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Ecological Footprint

“An ecological footprint measures humans’ consumption of natural resources against the Earth’s ecological capacity (biocapacity) to regenerate them.” – RESET

Would you believe that we consume more than our planet can produce?

According to the Global Footprint Network, their calculations show that it takes the planet 18 months to regenerate everything that we use in a 12 month period. In 2017, Earth Overshoot Day was August 2nd – meaning that by that date we have taken more from nature than our planet is able to renew in the whole year.


There are many simple things we can do to reduce our ecological footprint. Here are a few:


  • Keep the thermostat relatively low in winter and ease up on the air conditioning in summer. Keep your A/C filters clean to keep the A/C operating at peak efficiency.
  • Unplug your electronics when not in use. To make it easier, use a power strip. Even when turned off, items like your television, computer, and cellphone charger still sip power.
  • Dry your clothes naturally whenever possible rather than using power-guzzling tumble dryers.
  • Shop at your local farmer’s market. Look for local, in-season foods that haven’t travelled long distances to reach you. Organic and other forms of low-input farming that use minimal or no pesticides and fertilisers – which are energy intensive in their manufacture – consume up to 40 per cent less energy, and support higher levels of wildlife on farms.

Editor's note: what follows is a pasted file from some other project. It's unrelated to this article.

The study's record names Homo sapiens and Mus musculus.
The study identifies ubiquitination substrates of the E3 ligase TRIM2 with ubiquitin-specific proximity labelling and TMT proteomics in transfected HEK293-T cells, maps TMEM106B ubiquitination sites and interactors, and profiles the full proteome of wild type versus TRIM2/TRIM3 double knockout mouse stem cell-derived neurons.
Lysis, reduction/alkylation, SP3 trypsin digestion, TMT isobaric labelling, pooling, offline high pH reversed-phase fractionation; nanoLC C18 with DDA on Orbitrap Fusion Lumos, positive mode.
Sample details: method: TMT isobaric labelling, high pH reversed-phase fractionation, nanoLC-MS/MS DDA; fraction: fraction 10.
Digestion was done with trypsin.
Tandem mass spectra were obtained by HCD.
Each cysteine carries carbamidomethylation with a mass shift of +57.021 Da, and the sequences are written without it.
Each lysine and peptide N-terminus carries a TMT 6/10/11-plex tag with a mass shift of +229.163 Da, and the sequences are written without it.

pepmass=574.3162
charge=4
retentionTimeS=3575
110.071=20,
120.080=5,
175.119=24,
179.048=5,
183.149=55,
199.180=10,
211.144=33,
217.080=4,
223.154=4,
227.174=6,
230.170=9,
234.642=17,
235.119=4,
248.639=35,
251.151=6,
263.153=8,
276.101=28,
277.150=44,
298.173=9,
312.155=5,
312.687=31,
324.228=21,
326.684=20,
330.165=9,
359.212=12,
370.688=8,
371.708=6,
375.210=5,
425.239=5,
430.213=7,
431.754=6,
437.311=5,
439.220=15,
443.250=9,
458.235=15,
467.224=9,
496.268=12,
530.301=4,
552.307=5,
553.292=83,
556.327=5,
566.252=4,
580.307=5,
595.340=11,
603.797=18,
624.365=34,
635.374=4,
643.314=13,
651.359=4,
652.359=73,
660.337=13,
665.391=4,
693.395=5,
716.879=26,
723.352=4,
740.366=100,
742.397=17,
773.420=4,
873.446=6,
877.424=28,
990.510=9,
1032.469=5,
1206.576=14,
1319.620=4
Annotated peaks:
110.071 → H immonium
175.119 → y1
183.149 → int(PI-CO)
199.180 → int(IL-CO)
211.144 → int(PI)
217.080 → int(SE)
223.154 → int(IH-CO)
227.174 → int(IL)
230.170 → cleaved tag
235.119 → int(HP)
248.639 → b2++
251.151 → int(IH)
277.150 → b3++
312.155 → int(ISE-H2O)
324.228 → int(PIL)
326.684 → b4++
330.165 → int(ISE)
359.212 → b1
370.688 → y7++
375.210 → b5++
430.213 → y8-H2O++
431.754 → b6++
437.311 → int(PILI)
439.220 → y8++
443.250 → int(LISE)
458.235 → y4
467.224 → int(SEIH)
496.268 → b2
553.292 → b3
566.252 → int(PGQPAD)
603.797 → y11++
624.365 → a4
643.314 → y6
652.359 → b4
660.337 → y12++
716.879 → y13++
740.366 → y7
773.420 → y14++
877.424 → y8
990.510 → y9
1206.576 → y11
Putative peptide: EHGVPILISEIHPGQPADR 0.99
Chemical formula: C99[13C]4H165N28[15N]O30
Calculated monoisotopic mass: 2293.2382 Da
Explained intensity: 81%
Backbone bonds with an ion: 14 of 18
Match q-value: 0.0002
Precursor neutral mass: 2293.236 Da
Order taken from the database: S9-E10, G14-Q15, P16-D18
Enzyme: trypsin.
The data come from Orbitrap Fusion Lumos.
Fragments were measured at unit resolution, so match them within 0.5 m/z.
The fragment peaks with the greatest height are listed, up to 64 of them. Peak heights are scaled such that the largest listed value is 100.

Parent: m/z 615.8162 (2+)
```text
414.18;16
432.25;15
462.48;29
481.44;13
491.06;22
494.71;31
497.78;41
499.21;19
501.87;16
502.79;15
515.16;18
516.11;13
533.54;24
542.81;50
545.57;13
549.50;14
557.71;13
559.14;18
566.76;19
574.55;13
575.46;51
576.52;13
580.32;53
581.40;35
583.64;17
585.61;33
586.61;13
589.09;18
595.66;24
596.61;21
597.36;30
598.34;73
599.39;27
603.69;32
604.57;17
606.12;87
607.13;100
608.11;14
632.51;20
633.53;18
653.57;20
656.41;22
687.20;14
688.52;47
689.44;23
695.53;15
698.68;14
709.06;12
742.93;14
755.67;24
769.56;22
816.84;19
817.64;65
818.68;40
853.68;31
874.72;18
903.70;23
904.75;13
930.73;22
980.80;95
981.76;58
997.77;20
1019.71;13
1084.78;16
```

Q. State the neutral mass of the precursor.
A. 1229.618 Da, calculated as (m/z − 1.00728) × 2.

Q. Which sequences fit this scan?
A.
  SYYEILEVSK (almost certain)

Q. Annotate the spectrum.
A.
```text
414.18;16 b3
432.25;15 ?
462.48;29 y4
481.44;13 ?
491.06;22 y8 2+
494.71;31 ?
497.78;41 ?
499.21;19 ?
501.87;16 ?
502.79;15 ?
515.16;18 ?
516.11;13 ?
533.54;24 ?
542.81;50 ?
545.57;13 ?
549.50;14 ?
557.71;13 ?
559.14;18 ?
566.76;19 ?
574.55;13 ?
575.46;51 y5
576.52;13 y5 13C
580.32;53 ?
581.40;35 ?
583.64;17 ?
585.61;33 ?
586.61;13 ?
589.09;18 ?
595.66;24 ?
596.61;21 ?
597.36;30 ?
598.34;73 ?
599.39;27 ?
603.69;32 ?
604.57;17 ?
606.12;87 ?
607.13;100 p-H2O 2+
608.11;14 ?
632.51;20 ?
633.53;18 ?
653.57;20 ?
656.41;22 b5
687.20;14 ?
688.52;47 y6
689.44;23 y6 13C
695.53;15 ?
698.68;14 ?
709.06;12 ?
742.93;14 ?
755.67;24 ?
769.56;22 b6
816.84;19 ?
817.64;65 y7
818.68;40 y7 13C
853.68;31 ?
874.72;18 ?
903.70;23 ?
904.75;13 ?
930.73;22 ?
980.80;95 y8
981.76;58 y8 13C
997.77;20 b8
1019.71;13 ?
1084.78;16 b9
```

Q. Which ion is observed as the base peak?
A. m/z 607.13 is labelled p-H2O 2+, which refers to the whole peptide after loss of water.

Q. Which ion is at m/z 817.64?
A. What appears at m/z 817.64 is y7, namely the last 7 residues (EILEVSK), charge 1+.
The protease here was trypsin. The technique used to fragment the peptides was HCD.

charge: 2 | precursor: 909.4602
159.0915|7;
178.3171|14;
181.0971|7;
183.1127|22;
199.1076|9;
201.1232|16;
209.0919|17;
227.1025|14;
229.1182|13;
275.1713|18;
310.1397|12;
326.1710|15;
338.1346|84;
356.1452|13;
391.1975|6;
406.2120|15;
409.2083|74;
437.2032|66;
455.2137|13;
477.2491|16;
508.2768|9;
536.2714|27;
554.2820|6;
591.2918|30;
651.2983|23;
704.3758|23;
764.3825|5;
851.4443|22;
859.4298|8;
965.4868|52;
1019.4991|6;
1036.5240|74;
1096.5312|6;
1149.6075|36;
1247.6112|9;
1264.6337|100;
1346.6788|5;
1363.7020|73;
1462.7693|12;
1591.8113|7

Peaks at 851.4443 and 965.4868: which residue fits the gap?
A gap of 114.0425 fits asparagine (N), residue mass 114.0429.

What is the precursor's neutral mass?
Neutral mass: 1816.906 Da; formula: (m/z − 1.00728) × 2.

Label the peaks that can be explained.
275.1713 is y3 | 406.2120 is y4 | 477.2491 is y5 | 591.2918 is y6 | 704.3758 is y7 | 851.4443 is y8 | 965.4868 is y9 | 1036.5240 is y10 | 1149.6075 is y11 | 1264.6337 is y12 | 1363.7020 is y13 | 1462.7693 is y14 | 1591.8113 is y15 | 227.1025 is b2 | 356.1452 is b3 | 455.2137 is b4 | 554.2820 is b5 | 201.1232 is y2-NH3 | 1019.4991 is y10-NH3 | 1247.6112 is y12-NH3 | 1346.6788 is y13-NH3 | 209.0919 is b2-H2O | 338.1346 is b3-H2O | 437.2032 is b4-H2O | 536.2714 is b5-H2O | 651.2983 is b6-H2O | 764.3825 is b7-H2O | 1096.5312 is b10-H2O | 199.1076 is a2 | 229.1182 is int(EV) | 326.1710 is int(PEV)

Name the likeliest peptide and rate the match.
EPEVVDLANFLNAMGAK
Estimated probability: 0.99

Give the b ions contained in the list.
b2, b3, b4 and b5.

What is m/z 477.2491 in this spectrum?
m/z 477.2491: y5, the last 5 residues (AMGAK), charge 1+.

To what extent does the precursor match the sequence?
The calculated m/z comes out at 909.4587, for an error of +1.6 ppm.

• Choose foods with less packaging to reduce waste.
  • Plant a garden! Growing our own fruit and vegetables reduces all the energy and waste which normally goes into getting food from the field to our plates – such as transport, refrigeration and packaging. In your garden you can compost food waste as well.
  • Buy less! Try to get your things repaired – this supports local business and avoids waste. Replace items only when you really need to and try to buy quality products that will have a longer life-span.
  • Recycle all your paper, glass, aluminum, and plastic.
  • Take shorter, less frequent showers – this saves water and the energy necessary to heat it.
  • Don’t drive when there is an alternative! Walk, bike, or take public transport whenever possible. If you don’t own and drive a car on average you can reduce your total ecological footprint by as much as 20 per cent. Using it less will reduce your footprint, helps to avoid traffic jam and keeps your city’s air cleaner.

There are many things we can do to reduce our footprint in the world, contributing to its wellness. You don’t need to be a scientist to come up with little solutions that make the difference. There are no excuses to join in and choose wisely for our world.

Are you reducing your ecological footprint?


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